logoFirst, the good news: the Patriots’ 49-26 dismantling of the Raiders on a rainy day in Oakland kept them in the hunt for post-season play. New England scored touchdowns on their first four possessions, racing out to a 28-7 lead early in the second quarter, largely due to quarterback Matt Cassel (18 for 30 passing, 218 yards, four touchdowns, one Benjamin-Watson-tipped interception). The Pats had 487 total yards of offense.

This game was almost the opposite of last week’s tense-off at Seattle. When the Patriots went up 42-14 at the beginning of the third, fans sat back and sighed in relief. New England stayed in contention with a 9-5 record, nominally tied atop the AFC East.

Now let’s get the bad news out of the way. The Pats lost two more players to injury (tackle Matt Light, linebacker Gary Guyton) during this game, which could impact future contests. Meanwhile, the Jets won this week thanks to Buffalo putting the game in quarterback J. P. “Loose Cannon” Losman’s hands, even though running back Marshawn Lynch averaged over six yards a carry. With 2:06 remaining, Losman dropped back, got sacked, and fumbled. Sean Ellis recovered and scored the game-winner. Nice work there, Buff.

Miami, meanwhile, took care of San Francisco, 14-9. Among myriad other scenarios, New Englanders find themselves hoping for a Jets loss to Seattle next week and a Miami loss to New York in Week 17. And maybe a scandal involving Brett Favre, but let’s not get all greedy.

This is hard to say, but someone must: the Patriots as currently constructed would have a hard time beating Boston University’s football team, much less a bunch of professionals. (For those of you who don’t know much about B. U. football, here’s some history. You see my point.)

One play showed fans how steep this uphill climb could be. With 5:45 remaining in the third quarter, Raider Darren McFadden swept to his right. Linebackers Rosevelt Colvin and Junior Seau (they of the formerly retired set) seemed in decent position to make the tackle, but McFadden ran around them like a deer past a couple of tree stumps. Twelve yards, first down. Oakland scored two plays later on what was quite possibly the best pass of quarterback JaMarcus Russell’s career, a fade to Ronald Curry in the right corner of the end zone past (seriously, this is true) Ellis Hobbs.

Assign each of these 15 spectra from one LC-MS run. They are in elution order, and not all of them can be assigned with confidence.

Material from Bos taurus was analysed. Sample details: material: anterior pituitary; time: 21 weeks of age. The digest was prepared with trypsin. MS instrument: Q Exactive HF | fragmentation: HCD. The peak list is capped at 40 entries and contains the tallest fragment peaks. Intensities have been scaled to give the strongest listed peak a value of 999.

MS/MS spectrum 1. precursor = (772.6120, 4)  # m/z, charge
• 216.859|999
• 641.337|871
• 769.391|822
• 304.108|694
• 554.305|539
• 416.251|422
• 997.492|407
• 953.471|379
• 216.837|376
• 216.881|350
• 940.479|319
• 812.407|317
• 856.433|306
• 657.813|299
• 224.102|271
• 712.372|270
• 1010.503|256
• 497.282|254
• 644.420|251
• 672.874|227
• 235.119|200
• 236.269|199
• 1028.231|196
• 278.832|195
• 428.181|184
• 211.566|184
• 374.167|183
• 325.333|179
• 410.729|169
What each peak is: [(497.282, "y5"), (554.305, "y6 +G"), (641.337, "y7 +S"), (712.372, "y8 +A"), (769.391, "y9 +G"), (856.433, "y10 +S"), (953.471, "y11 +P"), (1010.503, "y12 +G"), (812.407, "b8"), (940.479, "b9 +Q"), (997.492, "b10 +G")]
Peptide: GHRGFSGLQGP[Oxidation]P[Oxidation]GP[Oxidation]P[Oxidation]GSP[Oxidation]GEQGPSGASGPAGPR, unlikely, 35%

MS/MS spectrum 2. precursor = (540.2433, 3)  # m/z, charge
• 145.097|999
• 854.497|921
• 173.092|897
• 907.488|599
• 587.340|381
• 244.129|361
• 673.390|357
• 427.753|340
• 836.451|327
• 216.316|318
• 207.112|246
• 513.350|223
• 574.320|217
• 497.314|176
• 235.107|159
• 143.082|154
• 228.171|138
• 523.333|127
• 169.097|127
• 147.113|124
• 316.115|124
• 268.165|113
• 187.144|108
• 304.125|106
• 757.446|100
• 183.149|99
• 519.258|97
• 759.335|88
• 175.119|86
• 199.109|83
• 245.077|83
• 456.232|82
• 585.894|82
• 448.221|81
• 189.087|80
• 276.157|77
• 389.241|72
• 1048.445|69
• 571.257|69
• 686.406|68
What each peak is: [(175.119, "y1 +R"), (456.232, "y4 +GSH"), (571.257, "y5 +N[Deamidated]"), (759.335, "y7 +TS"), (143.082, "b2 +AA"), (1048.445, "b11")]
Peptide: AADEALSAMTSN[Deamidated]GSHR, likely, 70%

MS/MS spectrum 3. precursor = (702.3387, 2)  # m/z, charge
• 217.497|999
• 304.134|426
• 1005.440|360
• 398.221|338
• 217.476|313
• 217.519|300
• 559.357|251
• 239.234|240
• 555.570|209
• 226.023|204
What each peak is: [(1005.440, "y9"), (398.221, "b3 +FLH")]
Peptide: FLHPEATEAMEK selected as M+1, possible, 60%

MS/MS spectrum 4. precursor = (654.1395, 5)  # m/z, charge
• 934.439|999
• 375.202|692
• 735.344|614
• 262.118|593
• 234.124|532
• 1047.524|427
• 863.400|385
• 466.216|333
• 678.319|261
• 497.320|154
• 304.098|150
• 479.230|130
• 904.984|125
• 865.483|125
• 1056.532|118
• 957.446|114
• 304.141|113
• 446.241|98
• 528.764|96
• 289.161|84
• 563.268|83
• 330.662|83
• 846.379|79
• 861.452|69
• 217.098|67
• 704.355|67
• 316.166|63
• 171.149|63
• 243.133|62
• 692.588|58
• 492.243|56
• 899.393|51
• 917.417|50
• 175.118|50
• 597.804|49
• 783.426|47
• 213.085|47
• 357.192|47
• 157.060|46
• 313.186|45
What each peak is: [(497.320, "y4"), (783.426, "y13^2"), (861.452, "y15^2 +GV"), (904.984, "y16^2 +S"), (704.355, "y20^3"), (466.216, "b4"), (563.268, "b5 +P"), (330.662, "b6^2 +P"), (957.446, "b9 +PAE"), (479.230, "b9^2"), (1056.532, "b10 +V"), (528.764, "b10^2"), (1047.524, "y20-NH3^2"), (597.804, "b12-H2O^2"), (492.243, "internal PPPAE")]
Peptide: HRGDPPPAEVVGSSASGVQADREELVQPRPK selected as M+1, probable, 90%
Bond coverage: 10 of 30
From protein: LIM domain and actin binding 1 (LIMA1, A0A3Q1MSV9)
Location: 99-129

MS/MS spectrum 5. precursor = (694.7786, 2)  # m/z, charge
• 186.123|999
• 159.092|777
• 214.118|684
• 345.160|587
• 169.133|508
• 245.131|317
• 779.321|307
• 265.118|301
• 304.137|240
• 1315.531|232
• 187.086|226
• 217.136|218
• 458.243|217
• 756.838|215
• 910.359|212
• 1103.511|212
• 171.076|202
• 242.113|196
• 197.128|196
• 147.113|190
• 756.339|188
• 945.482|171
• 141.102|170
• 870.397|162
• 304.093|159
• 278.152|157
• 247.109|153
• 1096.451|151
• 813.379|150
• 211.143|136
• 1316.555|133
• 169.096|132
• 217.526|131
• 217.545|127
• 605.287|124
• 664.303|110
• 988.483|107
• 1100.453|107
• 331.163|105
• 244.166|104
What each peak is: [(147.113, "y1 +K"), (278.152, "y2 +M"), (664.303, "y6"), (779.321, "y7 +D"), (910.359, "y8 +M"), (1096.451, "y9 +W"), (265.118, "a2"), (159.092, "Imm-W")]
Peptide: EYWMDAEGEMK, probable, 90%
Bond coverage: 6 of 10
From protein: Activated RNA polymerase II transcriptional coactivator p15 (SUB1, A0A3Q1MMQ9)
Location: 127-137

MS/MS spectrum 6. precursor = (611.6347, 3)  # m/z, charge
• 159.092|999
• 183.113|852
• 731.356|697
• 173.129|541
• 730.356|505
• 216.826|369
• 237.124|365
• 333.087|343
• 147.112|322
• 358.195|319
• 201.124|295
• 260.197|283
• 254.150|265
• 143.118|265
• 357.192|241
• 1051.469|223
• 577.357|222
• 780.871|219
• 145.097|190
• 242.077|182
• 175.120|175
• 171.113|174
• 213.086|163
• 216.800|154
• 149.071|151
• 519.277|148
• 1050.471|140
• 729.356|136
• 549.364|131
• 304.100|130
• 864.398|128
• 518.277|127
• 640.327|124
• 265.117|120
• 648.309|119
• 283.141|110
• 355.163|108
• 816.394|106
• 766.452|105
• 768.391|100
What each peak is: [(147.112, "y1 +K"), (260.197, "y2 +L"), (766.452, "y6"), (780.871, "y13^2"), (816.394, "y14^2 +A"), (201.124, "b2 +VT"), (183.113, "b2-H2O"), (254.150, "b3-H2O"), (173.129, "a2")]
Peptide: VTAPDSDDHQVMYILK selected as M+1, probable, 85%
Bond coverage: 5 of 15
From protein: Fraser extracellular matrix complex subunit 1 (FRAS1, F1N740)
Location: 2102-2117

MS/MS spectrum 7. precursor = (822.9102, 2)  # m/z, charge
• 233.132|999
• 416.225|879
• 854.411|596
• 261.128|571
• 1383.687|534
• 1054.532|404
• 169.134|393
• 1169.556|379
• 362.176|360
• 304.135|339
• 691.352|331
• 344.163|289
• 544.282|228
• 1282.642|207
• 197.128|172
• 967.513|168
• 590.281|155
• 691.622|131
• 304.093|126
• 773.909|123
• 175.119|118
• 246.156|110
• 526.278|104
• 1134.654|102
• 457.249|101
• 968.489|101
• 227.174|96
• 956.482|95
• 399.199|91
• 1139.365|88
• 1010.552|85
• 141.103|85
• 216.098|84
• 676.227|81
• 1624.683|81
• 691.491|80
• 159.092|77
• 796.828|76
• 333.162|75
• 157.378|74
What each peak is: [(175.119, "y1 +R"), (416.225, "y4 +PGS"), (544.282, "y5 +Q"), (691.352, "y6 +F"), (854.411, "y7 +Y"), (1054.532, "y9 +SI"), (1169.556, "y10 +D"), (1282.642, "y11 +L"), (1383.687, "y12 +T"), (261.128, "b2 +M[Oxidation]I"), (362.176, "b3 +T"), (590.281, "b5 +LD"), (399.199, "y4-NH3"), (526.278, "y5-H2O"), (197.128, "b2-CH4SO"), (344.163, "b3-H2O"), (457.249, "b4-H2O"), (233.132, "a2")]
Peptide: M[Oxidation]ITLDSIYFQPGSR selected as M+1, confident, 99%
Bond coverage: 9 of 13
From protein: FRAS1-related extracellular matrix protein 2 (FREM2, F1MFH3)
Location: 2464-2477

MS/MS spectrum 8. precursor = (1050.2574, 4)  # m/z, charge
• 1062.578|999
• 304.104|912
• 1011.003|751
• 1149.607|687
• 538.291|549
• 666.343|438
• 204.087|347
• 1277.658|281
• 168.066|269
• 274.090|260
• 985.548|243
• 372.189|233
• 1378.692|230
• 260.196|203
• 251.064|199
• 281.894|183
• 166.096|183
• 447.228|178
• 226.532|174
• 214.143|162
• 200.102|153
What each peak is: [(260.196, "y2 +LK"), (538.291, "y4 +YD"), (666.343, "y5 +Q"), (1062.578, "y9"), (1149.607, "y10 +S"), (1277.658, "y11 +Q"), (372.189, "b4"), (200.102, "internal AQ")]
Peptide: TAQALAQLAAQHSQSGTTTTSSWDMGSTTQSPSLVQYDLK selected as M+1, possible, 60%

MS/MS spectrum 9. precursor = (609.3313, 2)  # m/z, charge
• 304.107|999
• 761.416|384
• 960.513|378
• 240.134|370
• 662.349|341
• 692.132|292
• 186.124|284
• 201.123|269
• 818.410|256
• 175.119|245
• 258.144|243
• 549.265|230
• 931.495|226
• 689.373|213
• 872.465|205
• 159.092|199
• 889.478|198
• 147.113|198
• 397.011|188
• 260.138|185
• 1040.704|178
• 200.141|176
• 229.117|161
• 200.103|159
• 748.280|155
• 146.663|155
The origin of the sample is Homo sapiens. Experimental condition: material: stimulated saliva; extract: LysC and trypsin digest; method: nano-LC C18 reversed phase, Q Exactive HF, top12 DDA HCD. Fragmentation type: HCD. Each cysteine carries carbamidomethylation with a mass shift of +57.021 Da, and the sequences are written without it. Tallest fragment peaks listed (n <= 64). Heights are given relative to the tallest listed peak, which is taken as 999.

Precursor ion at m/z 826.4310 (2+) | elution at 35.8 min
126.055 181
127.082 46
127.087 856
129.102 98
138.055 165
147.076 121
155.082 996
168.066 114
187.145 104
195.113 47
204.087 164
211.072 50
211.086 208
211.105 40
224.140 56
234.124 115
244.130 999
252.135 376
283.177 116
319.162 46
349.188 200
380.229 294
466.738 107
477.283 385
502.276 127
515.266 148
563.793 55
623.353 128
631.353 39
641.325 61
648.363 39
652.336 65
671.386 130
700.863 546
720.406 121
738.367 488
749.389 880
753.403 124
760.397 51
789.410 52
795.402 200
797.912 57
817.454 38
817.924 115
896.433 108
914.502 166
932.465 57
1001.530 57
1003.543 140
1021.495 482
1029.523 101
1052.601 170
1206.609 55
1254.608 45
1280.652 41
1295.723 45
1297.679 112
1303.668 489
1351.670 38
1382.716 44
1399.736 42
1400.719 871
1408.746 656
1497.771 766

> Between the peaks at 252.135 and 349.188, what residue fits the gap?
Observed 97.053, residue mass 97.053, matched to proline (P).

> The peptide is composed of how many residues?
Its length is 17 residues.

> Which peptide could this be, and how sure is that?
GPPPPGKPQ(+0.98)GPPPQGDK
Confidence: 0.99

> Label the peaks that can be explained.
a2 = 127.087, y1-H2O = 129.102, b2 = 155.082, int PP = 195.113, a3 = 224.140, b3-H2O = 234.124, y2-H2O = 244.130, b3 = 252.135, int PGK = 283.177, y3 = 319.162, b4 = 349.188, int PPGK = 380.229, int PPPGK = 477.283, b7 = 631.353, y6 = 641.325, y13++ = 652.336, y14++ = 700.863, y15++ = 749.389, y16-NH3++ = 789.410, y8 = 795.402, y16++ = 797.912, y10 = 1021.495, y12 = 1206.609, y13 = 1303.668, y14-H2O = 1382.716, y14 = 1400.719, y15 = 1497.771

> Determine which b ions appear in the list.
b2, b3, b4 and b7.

Now, as a New England fan, you’re saying, “Hold on, there! You can’t count a third-quarter score against them! The game was decided! These guys just need some work!”

First off: stop yelling. I can’t hear you. Second: one team can only take so much. Guyton is a solid cover linebacker (there’s a reason Oakland had success with those short passes to McFadden: three for 68 yards); Light is their starting left tackle (though Mark LeVoir stepped in well). James Sanders is out. Tedy Bruschi is out. When you think about it, it’s actually kind of amazing this team has nine wins.

But enough with the negative stuff. Much praise goes to Cassel, who overcame personal tragedy to have a remarkable game. Any questions on how his father’s death would affect him were answered on the Patriots’ first possession. Starting at Oakland’s 40 after a three-and-out and 14-yard punt return by Kevin Faulk, New England mixed passes with runs by Sammy Morris (14 for 117 yards, one TD) and Kevin Faulk (six rushes for 45 yards, six catches for 66 and the TD I’m about to mention). Cassel converted three third downs, the first two on respective 16- and seven-yarders to Wes Welker (six catches, 69 yards, one TD). On third and goal, Cassel hit Faulk from seven yards out, the running back crossing from right to left. Faulk ditched his man at the five and picked up a block by Welker to find wide-open spaces and a 7-0 Patriots lead less than five minutes into the game.